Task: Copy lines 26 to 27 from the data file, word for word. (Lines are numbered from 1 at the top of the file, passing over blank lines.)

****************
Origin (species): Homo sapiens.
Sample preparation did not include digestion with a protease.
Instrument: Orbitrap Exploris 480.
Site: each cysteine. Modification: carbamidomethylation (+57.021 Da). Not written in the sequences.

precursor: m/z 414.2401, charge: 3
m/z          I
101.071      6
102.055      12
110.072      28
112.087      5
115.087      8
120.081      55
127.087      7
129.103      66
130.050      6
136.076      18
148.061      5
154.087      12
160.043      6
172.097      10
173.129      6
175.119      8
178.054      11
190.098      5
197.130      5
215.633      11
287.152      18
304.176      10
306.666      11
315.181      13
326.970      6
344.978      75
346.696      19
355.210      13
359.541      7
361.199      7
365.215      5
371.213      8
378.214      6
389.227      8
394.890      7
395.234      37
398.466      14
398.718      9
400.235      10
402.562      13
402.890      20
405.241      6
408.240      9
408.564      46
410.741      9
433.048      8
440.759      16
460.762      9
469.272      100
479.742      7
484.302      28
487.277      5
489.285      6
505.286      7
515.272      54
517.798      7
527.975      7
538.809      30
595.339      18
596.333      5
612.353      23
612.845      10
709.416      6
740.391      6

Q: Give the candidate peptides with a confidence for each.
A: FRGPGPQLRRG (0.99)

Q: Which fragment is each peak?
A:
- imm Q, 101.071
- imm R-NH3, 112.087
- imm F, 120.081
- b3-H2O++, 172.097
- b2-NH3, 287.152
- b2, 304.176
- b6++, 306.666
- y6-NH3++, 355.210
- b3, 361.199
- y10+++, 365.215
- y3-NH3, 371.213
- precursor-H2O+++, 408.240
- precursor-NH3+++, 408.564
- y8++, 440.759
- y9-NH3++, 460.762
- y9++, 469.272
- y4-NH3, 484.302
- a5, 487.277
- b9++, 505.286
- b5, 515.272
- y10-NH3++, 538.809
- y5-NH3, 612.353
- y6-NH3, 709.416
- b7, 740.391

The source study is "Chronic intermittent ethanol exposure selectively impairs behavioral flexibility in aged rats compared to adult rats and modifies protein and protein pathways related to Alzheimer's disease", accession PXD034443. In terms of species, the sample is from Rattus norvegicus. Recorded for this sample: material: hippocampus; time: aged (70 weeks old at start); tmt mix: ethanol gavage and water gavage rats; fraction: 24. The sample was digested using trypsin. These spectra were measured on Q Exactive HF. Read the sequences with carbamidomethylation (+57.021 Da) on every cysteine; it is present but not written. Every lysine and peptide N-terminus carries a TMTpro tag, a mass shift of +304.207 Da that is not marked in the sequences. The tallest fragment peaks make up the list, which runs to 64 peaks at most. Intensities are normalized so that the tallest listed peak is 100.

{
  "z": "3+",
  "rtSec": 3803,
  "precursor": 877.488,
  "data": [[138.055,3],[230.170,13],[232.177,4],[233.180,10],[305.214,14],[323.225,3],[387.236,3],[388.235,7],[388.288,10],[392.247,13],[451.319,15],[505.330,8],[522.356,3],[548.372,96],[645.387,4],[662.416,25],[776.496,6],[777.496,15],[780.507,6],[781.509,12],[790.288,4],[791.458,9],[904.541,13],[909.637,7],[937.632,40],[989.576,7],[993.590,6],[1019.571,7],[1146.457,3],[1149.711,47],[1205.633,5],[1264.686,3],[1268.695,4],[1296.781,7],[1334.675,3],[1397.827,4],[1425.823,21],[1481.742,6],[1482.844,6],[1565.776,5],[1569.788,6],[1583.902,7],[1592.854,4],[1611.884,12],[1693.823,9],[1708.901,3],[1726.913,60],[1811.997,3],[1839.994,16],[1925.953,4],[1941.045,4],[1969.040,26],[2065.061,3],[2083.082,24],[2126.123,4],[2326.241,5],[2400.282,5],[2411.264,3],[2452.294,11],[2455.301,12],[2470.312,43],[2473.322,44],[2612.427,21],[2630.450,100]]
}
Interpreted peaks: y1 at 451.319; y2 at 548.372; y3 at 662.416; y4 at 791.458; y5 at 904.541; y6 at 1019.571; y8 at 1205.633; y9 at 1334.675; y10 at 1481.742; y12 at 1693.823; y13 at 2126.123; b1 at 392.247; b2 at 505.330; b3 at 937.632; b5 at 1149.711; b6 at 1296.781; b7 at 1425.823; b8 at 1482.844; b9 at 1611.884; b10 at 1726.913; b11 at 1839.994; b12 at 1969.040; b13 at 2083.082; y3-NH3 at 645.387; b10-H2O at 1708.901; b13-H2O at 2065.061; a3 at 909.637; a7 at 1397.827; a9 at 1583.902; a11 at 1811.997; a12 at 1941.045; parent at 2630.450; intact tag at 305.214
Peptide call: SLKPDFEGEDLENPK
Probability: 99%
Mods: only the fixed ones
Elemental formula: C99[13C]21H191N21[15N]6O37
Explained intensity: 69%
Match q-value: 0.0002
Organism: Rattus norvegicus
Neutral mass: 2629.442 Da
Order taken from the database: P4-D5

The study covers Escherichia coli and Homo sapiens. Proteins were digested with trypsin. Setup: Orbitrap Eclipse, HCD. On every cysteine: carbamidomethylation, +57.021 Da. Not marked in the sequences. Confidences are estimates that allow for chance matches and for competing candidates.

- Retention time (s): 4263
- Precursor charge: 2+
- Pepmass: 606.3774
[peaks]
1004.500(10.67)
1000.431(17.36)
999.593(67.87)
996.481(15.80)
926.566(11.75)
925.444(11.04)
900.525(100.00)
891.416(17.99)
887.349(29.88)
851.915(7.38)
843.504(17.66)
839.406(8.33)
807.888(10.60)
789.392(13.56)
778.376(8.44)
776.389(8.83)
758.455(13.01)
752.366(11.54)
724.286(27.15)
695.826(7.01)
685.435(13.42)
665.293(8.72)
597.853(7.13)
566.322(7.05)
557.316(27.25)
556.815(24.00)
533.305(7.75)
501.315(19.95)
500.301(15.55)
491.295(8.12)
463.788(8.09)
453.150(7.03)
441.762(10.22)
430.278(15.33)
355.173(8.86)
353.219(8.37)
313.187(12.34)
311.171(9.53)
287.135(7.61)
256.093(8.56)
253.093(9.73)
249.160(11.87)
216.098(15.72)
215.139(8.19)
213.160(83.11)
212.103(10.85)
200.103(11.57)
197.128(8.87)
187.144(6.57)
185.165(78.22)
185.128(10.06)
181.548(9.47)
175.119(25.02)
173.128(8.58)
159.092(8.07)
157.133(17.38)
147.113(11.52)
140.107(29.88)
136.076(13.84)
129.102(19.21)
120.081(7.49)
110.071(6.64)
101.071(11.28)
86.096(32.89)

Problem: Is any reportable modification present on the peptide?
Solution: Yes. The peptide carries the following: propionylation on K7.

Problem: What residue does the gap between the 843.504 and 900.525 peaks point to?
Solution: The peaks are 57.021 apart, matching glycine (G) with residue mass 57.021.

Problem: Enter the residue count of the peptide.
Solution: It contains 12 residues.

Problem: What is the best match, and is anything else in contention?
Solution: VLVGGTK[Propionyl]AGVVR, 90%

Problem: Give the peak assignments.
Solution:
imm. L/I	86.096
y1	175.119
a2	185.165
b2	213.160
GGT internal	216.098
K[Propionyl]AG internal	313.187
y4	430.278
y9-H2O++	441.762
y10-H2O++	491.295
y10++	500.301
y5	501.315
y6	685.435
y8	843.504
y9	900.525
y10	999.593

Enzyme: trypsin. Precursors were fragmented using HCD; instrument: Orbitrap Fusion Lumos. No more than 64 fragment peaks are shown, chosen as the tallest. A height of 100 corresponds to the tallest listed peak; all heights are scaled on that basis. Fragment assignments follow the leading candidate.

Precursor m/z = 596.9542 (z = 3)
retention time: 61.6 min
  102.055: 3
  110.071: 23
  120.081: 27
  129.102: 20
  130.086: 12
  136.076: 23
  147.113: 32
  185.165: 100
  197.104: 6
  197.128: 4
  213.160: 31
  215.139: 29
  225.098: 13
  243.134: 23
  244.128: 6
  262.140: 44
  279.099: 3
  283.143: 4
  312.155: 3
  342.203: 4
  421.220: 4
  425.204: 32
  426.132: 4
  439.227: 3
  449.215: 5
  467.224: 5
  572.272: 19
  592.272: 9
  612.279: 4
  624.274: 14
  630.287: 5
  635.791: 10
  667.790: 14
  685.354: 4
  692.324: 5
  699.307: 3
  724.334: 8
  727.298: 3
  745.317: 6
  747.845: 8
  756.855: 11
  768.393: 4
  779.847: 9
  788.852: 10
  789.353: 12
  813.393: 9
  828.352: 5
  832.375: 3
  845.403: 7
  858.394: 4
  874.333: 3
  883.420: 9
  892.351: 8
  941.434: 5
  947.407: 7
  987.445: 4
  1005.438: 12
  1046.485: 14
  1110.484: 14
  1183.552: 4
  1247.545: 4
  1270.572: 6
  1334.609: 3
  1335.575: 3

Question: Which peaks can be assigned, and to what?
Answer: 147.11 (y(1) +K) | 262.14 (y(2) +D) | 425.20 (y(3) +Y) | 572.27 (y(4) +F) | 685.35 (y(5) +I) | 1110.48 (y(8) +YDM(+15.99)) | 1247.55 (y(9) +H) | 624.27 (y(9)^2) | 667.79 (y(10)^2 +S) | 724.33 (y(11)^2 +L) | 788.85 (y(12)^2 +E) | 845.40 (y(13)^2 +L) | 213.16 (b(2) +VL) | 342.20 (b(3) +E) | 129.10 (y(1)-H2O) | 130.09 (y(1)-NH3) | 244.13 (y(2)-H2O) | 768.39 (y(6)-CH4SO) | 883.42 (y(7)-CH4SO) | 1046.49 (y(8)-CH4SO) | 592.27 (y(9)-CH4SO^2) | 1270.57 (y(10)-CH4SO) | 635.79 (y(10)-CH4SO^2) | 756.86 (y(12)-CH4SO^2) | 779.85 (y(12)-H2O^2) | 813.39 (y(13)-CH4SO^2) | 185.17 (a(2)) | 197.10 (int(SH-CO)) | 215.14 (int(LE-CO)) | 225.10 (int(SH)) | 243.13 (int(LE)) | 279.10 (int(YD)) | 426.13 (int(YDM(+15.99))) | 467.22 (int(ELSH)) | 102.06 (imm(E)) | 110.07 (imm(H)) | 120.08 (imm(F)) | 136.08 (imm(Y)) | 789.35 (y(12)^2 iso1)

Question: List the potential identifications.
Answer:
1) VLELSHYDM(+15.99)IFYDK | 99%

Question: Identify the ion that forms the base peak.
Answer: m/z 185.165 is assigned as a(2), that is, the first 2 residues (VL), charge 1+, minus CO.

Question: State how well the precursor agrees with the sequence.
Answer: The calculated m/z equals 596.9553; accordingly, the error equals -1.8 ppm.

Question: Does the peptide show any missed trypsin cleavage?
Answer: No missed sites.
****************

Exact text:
215.633      11
287.152      18